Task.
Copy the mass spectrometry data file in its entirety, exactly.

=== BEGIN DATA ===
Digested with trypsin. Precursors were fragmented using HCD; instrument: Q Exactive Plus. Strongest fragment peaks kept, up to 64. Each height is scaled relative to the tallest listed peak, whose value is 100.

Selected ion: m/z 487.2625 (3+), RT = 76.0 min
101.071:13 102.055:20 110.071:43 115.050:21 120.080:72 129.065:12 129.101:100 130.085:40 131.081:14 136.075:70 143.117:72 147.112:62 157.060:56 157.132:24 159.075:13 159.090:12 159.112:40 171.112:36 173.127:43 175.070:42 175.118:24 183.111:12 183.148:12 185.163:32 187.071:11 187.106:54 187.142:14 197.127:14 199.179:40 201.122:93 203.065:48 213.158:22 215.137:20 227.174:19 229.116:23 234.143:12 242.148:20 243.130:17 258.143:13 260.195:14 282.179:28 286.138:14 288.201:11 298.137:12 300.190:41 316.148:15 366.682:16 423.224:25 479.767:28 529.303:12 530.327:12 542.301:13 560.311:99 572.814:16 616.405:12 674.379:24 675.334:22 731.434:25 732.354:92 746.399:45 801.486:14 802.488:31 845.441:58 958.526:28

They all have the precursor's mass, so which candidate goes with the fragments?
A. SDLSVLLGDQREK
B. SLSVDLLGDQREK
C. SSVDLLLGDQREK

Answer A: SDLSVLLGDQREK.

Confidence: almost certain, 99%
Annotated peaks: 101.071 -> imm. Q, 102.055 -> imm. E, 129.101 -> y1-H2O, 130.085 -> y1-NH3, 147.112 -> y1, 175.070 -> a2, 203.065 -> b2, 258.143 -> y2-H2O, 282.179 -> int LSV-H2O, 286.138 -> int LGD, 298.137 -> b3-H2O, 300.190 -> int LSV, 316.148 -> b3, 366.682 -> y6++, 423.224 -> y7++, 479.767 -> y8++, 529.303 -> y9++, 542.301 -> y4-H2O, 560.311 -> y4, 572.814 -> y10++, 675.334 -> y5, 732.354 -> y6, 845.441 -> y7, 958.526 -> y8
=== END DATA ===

Digested with trypsin. Precursors were fragmented using HCD; instrument: Q Exactive Plus. Strongest fragment peaks kept, up to 64. Each height is scaled relative to the tallest listed peak, whose value is 100.

Selected ion: m/z 487.2625 (3+), RT = 76.0 min
101.071:13 102.055:20 110.071:43 115.050:21 120.080:72 129.065:12 129.101:100 130.085:40 131.081:14 136.075:70 143.117:72 147.112:62 157.060:56 157.132:24 159.075:13 159.090:12 159.112:40 171.112:36 173.127:43 175.070:42 175.118:24 183.111:12 183.148:12 185.163:32 187.071:11 187.106:54 187.142:14 197.127:14 199.179:40 201.122:93 203.065:48 213.158:22 215.137:20 227.174:19 229.116:23 234.143:12 242.148:20 243.130:17 258.143:13 260.195:14 282.179:28 286.138:14 288.201:11 298.137:12 300.190:41 316.148:15 366.682:16 423.224:25 479.767:28 529.303:12 530.327:12 542.301:13 560.311:99 572.814:16 616.405:12 674.379:24 675.334:22 731.434:25 732.354:92 746.399:45 801.486:14 802.488:31 845.441:58 958.526:28

They all have the precursor's mass, so which candidate goes with the fragments?
A. SDLSVLLGDQREK
B. SLSVDLLGDQREK
C. SSVDLLLGDQREK

Answer A: SDLSVLLGDQREK.

Confidence: almost certain, 99%
Annotated peaks: 101.071 -> imm. Q, 102.055 -> imm. E, 129.101 -> y1-H2O, 130.085 -> y1-NH3, 147.112 -> y1, 175.070 -> a2, 203.065 -> b2, 258.143 -> y2-H2O, 282.179 -> int LSV-H2O, 286.138 -> int LGD, 298.137 -> b3-H2O, 300.190 -> int LSV, 316.148 -> b3, 366.682 -> y6++, 423.224 -> y7++, 479.767 -> y8++, 529.303 -> y9++, 542.301 -> y4-H2O, 560.311 -> y4, 572.814 -> y10++, 675.334 -> y5, 732.354 -> y6, 845.441 -> y7, 958.526 -> y8